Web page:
(From the Chicago Tribune Online) In Chicago, street artist Ray Noland created a series of eye-catching posters, including a print of Obama playing basketball on the White House lawn. An Ohio man drew a portrait on an Etch A Sketch. An Iowa woman carved a bust out of chilled butter. Others fashioned figures from aluminum […]
In Chicago, street artist Ray Noland created a series of eye-catching posters, including a print of Obama playing basketball on the White House lawn.
An Ohio man drew a portrait on an Etch A Sketch. An Iowa woman carved a bust out of chilled butter. Others fashioned figures from aluminum foil or carved likenesses from driftwood. One Seattle artist produced a picture made entirely from Marshmallow Peeps.
It’s enough to make you wonder if there is anything that hasn’t been used to create a portrait of President-elect Barack Obama. Are there children working with, say, mashed potatoes? Or portrayals made from pancakes?
“Now that you mention it, we actually have seen pancake portraits,” said Ken Harmon, 26, of Oakland, who runs The Obama Art Report (obamaart report.com), a daily blog that links to hundreds of Obama-inspired creations. “One of my other favorites is an oil painting of Obama riding naked on a unicorn,” he said, before adding proudly, “I actually own that painting.”
Move over, Leonardo da Vinci; Americans are celebrating the election of Barack Obama by creating an odd and amazing assortment of portraits of the president-elect. And with a yes-we-can attitude, they’re using every imaginable medium, knitting Obama sweaters, painting lawn murals and folding paper into intricate Obama origami.
The groundswell of Obama art will be front and center Jan. 17-19 during the inaugural celebrations in Washington, in a 200-piece exhibit called “Manifest Hope: D.C.” Some submissions will likely be serious works, including oil paintings, sculptures and pen-and-ink drawings. But others will be strange and whimsical creations—such as the handmade “Barack-in-the-Box.” The toy, sculpted from polymer clay and featuring a hand crank, plays “You Light Up My Life” before the top springs open and out pops a tiny version of our soon-to-be commander in chief.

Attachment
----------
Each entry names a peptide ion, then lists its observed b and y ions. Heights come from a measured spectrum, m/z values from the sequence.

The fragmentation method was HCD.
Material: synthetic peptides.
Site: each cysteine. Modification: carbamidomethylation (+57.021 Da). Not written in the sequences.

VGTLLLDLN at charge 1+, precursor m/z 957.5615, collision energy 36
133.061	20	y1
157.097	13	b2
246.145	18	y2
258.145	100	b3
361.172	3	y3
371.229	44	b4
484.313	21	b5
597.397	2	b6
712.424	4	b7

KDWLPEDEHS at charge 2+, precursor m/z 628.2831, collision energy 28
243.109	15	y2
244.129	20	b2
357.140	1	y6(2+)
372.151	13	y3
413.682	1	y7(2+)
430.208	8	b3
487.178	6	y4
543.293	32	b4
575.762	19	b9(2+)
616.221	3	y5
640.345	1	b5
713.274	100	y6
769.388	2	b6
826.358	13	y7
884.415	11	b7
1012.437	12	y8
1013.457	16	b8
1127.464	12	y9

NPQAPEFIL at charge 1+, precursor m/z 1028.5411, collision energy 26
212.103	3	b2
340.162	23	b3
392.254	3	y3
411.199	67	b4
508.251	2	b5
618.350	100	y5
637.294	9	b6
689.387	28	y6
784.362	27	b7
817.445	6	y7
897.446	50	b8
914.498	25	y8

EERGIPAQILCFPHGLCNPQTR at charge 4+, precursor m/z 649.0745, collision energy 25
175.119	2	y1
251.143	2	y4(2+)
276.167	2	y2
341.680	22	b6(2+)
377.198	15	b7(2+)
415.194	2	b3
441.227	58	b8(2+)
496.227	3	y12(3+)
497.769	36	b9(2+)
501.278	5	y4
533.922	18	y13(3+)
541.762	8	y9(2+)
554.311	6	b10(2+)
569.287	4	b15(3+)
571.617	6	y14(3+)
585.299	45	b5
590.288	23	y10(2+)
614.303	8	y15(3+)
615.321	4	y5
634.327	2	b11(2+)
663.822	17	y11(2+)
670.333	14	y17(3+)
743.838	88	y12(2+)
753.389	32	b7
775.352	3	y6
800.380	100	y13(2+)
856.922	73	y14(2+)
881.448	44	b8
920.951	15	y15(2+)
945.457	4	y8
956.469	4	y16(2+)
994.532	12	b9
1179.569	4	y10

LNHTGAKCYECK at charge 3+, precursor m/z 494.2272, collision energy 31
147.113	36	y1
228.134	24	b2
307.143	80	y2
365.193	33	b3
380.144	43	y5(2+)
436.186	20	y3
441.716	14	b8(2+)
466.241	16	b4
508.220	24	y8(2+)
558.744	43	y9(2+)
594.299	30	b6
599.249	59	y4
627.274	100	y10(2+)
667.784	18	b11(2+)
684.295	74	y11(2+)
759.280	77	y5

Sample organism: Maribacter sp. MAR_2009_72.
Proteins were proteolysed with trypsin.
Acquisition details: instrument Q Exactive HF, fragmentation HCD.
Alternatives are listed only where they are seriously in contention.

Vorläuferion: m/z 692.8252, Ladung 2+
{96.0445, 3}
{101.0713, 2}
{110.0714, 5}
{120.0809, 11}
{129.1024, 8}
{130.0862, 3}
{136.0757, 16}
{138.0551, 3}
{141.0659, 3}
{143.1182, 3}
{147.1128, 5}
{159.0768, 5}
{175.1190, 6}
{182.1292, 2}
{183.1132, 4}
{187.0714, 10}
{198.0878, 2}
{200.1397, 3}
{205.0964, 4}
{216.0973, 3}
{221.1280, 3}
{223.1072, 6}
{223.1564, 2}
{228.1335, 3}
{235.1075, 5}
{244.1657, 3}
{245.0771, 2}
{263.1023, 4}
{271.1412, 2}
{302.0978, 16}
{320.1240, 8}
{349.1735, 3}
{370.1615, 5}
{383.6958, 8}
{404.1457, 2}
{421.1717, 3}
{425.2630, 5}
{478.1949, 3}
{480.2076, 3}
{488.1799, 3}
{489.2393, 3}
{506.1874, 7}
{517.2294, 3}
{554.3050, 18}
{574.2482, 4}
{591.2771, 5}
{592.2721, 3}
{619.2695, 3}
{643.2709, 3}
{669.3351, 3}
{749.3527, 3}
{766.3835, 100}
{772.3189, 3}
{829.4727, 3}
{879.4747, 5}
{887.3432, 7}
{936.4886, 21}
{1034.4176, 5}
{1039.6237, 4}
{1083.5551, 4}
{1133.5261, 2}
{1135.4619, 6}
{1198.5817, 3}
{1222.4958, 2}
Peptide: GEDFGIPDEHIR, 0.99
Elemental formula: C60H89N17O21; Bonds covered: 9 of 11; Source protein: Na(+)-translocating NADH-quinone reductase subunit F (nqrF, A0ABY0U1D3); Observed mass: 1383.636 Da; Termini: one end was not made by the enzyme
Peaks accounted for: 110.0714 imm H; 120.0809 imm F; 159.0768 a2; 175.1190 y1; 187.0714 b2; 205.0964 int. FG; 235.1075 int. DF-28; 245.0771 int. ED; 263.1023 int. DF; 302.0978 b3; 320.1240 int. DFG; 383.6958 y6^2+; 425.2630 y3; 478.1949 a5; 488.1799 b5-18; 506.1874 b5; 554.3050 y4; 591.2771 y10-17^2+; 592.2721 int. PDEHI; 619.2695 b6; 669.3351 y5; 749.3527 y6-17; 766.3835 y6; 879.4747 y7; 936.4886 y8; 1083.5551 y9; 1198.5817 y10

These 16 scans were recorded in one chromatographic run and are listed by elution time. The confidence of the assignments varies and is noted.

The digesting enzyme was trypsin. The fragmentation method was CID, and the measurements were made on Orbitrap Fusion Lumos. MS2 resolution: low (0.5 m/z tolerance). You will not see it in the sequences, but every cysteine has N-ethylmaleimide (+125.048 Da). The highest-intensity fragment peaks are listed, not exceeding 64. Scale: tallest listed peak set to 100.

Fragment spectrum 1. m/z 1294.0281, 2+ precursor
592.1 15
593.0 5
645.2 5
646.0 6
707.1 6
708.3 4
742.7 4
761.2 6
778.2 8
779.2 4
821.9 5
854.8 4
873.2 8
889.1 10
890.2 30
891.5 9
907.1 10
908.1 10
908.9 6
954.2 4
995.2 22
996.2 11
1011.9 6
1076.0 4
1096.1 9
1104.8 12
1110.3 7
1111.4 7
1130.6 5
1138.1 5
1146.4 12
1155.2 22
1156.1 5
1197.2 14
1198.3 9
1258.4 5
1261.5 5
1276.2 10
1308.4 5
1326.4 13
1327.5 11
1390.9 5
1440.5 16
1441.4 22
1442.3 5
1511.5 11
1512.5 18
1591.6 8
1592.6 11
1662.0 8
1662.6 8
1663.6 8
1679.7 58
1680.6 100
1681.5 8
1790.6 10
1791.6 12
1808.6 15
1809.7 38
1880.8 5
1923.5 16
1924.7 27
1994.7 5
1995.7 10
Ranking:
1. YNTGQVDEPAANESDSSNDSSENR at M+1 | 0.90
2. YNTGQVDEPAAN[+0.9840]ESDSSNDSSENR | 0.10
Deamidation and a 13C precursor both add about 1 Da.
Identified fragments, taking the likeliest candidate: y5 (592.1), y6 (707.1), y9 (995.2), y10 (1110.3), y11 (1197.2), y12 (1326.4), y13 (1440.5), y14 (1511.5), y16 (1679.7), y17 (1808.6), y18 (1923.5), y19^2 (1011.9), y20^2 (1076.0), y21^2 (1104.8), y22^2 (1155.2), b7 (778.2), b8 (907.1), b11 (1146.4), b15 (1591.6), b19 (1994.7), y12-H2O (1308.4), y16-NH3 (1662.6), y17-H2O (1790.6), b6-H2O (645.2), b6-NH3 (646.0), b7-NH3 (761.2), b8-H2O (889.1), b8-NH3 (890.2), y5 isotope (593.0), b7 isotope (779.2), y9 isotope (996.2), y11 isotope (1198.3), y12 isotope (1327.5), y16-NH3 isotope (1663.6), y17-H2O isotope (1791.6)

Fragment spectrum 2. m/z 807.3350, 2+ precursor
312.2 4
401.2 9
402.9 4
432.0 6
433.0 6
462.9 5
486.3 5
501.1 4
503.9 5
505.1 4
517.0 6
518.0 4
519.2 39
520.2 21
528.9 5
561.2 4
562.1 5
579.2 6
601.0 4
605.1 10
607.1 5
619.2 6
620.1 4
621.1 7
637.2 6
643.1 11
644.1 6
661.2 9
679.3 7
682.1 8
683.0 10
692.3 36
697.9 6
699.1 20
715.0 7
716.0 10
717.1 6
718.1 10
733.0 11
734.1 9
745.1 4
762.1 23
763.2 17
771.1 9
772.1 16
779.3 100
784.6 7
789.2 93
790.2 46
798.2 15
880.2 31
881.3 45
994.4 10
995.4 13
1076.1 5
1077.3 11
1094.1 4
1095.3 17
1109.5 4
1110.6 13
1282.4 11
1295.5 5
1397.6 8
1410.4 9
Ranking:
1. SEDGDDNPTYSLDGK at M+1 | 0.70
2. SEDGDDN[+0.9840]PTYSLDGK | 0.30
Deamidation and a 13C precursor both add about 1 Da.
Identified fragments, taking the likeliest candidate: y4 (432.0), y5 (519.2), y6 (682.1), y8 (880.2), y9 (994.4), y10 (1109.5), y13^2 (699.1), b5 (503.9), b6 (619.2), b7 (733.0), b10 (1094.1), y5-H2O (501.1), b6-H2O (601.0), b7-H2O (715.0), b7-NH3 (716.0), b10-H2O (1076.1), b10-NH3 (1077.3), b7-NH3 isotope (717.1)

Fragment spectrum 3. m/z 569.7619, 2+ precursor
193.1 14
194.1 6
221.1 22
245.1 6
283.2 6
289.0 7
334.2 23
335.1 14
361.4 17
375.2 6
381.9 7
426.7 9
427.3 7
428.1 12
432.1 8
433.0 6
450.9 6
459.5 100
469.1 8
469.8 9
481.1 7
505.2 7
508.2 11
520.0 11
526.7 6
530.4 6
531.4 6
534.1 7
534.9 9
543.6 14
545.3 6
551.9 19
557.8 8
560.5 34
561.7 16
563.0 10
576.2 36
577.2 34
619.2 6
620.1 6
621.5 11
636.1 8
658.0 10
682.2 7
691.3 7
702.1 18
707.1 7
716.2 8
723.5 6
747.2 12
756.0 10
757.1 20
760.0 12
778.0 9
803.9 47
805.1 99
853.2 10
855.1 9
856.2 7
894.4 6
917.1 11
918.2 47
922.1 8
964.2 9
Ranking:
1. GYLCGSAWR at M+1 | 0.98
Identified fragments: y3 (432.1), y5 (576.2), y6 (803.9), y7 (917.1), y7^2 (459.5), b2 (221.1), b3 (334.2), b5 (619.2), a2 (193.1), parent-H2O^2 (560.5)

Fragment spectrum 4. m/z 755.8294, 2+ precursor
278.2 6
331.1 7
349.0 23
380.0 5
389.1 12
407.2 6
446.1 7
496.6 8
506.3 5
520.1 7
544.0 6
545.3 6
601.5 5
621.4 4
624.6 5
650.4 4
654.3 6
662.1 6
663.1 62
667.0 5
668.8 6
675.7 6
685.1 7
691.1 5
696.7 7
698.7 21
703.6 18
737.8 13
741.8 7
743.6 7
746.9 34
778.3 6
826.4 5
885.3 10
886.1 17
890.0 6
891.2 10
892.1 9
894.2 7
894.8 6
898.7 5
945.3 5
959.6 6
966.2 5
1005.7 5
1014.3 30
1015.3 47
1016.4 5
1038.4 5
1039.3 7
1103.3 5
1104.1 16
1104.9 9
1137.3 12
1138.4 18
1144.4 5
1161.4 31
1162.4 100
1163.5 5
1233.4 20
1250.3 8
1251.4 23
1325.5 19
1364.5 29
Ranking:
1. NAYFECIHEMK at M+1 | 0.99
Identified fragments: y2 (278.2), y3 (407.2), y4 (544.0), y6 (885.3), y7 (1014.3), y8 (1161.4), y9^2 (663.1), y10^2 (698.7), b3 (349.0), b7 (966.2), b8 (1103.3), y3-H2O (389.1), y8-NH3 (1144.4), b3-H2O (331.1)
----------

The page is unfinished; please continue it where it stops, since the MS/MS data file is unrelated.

“Every time I think that I’ve seen it all, somebody turns in something else,” said Yosi Sergant, 32, producer of the “Manifest Hope” show. So far the offerings, which are coming in at the rate of 20 to 30 submissions a day, have included an Obama-themed quilt, a puzzle portrait and even an Obama bicycle.
“I’m surprised daily,” Sergant said.
The boom in Obama art began in mid- to late 2007, when the then-junior senator from Illinois was still slugging it out for the Democratic nomination against Sen. Hillary Clinton. Back then, street artists were churning out pro-Obama posters, stickers and stencils, and plastering them on every building and telephone pole within reach.
As Obama’s campaign gained momentum, established artists joined the fray. Shepard Fairey, a graphic artist, in January 2008 released a now-ubiquitous print of Obama above the word “hope.” Robert Indiana, who created his iconic “LOVE” sculpture in the 1970s, unveiled a similar Obama-inspired sculpture in August. And Stan Herd, a pioneering earthworks artist, transformed a Dallas parking lot into a 100-foot-portrait of Obama using rocks, mulch and bricks.